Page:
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Wednesday, December 2, 1998 Published at 18:59 GMT


London schools keep extra funding

No consensus has been reached on 'additional educational needs'

The government has postponed changes to the extra funding it provides for education authorities in deprived areas in England.

After fears that inner London schools could lose up to £200m in funds for 'additional educational needs', the Deputy Prime Minister, John Prescott, promised that no authority will receive less next year than this.

Mr Prescott announced in the House of Commons that education authorities would receive an extra £1.4bn - an increase of 7.2% - but there would be further consultation before changes to the targeting of funds towards areas of particular need.

[ image: John Prescott will consult further before making changes]
John Prescott will consult further before making changes
The present system for measuring extra educational need will remain in place for the next three years, despite complaints from authorities in the north of England and the shire counties that they are disadvantaged.

At present, the formula for calculating how much each local education authority receives from central government - the standard spending assessment - means that spending on pupils in inner London is 40% above the national average.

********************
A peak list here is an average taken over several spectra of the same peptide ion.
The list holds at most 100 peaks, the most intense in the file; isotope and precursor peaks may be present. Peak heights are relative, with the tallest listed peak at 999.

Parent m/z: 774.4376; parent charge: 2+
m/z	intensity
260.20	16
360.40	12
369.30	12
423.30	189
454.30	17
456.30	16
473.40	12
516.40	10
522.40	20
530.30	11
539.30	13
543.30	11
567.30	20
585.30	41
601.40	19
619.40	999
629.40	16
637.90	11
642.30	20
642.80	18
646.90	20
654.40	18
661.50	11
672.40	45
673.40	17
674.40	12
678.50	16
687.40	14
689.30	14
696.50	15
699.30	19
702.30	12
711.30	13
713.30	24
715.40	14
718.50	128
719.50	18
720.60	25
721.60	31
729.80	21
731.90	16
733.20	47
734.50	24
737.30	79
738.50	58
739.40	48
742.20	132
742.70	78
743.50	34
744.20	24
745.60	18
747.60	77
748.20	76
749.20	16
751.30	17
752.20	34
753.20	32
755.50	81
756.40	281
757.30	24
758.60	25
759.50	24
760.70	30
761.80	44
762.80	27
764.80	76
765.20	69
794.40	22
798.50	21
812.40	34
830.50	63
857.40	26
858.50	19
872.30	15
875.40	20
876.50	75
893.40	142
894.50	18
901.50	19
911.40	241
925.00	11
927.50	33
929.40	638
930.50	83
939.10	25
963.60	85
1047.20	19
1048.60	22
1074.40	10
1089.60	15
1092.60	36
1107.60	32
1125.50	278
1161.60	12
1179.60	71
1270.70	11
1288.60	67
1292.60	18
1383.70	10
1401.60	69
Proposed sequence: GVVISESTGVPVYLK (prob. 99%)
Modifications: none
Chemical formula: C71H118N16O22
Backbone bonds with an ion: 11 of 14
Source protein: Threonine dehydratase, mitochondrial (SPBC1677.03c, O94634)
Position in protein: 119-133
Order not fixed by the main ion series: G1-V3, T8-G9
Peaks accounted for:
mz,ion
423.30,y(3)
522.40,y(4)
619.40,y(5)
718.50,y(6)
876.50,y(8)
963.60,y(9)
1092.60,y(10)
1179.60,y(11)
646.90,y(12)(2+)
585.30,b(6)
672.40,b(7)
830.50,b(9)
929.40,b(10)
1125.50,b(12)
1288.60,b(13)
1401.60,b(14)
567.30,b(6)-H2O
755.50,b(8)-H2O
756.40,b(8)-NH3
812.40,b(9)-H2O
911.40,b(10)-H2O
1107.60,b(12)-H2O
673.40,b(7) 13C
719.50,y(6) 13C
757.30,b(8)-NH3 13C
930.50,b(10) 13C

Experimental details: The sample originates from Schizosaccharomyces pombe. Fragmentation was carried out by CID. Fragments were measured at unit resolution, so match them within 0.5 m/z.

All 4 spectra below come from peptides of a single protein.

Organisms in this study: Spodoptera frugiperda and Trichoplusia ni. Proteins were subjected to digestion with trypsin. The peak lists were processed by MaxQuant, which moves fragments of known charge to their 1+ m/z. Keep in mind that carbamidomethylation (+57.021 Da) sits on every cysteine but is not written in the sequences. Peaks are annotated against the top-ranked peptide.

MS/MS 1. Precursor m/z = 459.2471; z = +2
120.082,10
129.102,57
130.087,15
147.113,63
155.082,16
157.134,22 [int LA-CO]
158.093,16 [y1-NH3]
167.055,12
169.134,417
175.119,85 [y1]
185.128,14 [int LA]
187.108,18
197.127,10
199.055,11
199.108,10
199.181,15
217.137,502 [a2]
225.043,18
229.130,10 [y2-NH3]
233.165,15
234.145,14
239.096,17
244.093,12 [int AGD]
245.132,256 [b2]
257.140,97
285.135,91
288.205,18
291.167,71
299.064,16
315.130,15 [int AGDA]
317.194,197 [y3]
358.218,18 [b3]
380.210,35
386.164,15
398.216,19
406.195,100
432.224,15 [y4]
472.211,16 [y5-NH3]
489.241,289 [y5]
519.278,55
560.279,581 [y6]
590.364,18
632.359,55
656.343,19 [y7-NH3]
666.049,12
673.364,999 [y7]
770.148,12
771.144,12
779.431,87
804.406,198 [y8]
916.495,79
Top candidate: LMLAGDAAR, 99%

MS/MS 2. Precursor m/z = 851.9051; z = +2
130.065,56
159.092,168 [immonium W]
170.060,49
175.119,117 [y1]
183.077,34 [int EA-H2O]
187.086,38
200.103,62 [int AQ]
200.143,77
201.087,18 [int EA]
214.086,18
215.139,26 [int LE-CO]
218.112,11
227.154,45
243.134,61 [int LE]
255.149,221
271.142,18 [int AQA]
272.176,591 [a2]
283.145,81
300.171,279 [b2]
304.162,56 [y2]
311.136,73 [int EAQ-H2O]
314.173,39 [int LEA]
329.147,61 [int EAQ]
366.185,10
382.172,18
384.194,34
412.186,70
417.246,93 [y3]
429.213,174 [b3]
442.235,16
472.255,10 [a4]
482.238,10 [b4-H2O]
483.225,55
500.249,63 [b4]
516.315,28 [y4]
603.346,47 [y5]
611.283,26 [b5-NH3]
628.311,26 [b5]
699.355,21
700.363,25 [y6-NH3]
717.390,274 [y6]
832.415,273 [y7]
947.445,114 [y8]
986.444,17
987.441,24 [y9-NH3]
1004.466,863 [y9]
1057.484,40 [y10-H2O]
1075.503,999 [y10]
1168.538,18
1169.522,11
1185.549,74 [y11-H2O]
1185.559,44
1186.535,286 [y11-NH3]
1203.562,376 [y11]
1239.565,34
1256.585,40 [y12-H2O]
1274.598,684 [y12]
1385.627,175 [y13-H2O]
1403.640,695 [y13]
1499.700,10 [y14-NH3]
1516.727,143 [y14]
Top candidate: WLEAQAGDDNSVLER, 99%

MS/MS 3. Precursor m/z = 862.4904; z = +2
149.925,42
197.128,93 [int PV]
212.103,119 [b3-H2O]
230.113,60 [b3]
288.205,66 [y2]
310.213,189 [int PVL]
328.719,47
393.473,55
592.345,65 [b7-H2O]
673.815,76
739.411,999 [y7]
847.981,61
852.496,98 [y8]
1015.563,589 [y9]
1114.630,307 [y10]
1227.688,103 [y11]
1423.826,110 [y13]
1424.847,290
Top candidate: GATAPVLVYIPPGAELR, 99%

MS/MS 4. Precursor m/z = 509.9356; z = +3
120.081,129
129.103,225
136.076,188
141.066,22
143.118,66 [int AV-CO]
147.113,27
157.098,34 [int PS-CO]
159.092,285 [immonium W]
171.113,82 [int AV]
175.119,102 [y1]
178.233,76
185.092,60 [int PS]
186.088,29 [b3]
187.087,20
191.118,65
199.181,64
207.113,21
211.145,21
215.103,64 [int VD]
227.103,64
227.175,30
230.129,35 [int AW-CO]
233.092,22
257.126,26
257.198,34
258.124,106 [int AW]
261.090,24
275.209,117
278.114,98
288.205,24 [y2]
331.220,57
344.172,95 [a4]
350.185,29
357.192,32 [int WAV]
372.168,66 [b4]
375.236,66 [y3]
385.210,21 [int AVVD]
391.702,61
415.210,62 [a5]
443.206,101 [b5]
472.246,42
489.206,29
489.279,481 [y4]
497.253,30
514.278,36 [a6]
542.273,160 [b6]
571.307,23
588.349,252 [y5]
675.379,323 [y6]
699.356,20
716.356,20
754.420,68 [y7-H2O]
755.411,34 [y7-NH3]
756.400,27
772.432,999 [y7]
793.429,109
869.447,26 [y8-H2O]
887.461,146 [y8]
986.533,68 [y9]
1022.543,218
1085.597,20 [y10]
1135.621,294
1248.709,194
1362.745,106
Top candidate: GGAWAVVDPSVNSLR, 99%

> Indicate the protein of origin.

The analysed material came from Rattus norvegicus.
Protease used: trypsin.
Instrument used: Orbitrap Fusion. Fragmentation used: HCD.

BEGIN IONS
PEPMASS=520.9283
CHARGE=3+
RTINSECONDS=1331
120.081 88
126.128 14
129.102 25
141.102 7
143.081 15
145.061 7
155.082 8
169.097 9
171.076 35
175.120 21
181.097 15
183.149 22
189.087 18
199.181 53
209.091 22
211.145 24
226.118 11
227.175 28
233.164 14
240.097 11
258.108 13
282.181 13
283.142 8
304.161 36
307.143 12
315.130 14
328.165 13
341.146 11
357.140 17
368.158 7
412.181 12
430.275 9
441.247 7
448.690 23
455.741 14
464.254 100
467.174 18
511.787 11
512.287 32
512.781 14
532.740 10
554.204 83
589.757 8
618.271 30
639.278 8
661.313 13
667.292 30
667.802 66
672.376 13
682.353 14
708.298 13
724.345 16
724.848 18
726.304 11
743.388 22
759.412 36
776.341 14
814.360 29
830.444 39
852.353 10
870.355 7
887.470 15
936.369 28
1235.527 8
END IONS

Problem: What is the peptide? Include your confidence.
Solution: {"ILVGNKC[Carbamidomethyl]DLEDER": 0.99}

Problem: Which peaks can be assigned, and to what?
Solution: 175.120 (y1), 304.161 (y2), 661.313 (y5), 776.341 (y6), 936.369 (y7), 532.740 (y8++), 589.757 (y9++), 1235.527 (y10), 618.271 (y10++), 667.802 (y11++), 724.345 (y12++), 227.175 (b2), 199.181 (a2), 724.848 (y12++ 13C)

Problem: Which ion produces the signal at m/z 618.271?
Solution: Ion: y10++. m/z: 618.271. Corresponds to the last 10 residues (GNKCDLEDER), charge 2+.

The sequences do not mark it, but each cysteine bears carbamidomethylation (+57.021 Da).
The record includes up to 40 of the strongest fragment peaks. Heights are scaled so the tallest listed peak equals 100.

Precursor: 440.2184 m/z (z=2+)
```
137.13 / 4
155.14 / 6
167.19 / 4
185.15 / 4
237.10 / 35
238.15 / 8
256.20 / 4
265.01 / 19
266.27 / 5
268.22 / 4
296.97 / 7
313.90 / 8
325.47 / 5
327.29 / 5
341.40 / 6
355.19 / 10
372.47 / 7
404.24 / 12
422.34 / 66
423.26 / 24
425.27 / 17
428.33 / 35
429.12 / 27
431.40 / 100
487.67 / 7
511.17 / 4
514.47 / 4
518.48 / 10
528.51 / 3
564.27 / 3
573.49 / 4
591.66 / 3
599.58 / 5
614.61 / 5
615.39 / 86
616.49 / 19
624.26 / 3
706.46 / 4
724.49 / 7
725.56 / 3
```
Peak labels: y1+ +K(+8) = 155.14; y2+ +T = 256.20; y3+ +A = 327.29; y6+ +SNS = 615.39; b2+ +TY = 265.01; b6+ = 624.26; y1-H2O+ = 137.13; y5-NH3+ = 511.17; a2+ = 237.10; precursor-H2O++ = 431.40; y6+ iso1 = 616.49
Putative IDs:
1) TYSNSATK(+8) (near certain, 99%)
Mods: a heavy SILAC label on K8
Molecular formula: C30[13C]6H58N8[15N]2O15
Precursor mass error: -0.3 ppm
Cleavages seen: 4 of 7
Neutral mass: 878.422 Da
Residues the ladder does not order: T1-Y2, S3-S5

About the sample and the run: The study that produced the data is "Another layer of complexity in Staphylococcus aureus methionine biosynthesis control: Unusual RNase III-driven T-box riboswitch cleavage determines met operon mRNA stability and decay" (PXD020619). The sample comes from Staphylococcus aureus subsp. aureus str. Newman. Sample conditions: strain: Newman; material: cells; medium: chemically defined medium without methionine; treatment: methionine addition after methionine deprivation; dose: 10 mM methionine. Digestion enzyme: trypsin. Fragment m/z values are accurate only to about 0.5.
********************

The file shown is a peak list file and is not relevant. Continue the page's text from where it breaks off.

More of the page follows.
For example, spending for 1998-99 shows £3,327 for each primary school pupil in the London Borough of Hackney, compared to £2,097 in Wakefield. The provisional figures for next year show the per pupil spending in Hackney rising to £3,480 and £2,201 in Wakefield.

This reflects the method used to determine additional educational needs, which favours local authorities with the highest numbers of pupils from ethnic minorities, pupils from single-parent families and families living on benefit.

[ image: Headteacher Mary Marsh says London schools need the extra]
Headteacher Mary Marsh says London schools need the extra
The headteacher of a west London comprehensive, Holland Park School, Mary Marsh, says that the extra funding is necessary to face the "huge challenges" of teaching in inner London, including the problems in recruiting staff.

In her school, two-thirds of pupils have English as a second language, there are 100 nationalities and 70 languages, with particular problems facing refugees and children from very deprived backgrounds.

But a shift to measuring deprivation in terms of low educational achievement and factors such as low average birth weights would result in a less favourable settlement for education in London.

Mr Prescott told the House of Commons that there were a number of options for allocating extra funds for local education authorities, but no consensus had emerged.

Among the organisations to be consulted by Mr Prescott will be the Local Government Association.

A working party from the association has been considering its own approach to calculating additional educational need, but without reaching any definite conclusion. Its 'shortlist' of factors that might be taken into account, in addition to the present criteria, include health, housing problems, large families, low birth weights and pupils with English as an additional language.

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